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Jessie Boylan: Maralinga 60 Years On
by Jessie Boylan – July 2012
It is the nature of bombs to be indiscriminate
- Howard Zinn, quoted in Elin o’Hara Slavick (2007) Bomb After Bomb
Australia’s atomic testing ground
We arrive at Maralinga late afternoon on the 9th of November 2011. It’s nearly a full moon; sort of eerie, just strange mostly. Using the old phone box at the gate, we call the caretaker Robin and his partner Della who eventually come down and let us in through the gates. We follow his truck along the old Maralinga road, turn left at the junction < Village – Forward Area > and into the remnants of the Maralinga village, once host to over 10,000 servicemen over eleven years.
Travelling to Maralinga for the first time after hearing so much about the effects the British nuclear blasts had on Indigenous people and Australian and British personnel, I didn’t really know what to expect. I think I imagined I would find some sort of overwhelming obvious physical evidence of the blasts, but what finally appeared for me was a space full of so much remnant history and memory.
Between 1952 and 1963, the British government tested twelve atomic bombs and hundreds of smaller ‘minor trials’ at Emu Field and Maralinga in South Australia and on Monte Bello Island, off the Coast of Western Australia. The reason for this is that after the end of WWII, Britain, Australia’s ‘mother country’, was losing power and was eager to become part of the global nuclear arms race. Australia of course complied readily, with the then Prime Minister Robert Menzies pushing it through without even consulting the cabinet.
I walk up on top of the old swimming pool, now one of the many pits scattered around the Maralinga village. You can see from here, just west, I think, west, just through the Mallee scrub. “This is not nowhere,” Dave, didn’t you say that – was it about Jabiluka? Could have been, or was it for the proposed nuclear waste dump? I think so, you said, “this…this is not nowhere, this is not no one…” It sure is faraway, but so is England, don’t you think? I make a phone call to my partner. You see, I’m addicted to her knowing my geographical and psychological space in this world.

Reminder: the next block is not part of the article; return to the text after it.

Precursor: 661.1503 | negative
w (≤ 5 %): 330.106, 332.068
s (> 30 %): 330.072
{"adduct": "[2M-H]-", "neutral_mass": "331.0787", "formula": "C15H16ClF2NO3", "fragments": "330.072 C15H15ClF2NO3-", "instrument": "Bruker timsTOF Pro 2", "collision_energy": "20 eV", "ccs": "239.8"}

“Babe, this place is weird,” I said, “I’m standing on an old swimming pool, that is now used for waste, of all kinds, but I don’t think it’s radioactive anymore.” We did use a Geiger counter on it later to confirm that it wasn’t. I was worried though, about the contamination; I think a part of me grew up a bit more over the past couple of years, grew up to worry about my health, whereas maybe before this point in my life I wouldn’t have worried too much. Something about being in a relationship that I wanna be around for, you know, for my future kids and all that.
So with this worry deep inside of me, the wind blows stronger and stronger – making sure any particle of radioactive dust can firmly lodge itself in my bone marrow – but I gotta stop thinking like this.
I travelled to Maralinga with Australian nuclear veteran Avon Hudson and Mick Broderick from Murdoch University, who are both hugely influential and important to my understanding and vision of the events that took place there; and ways to undertake a project about Maralinga.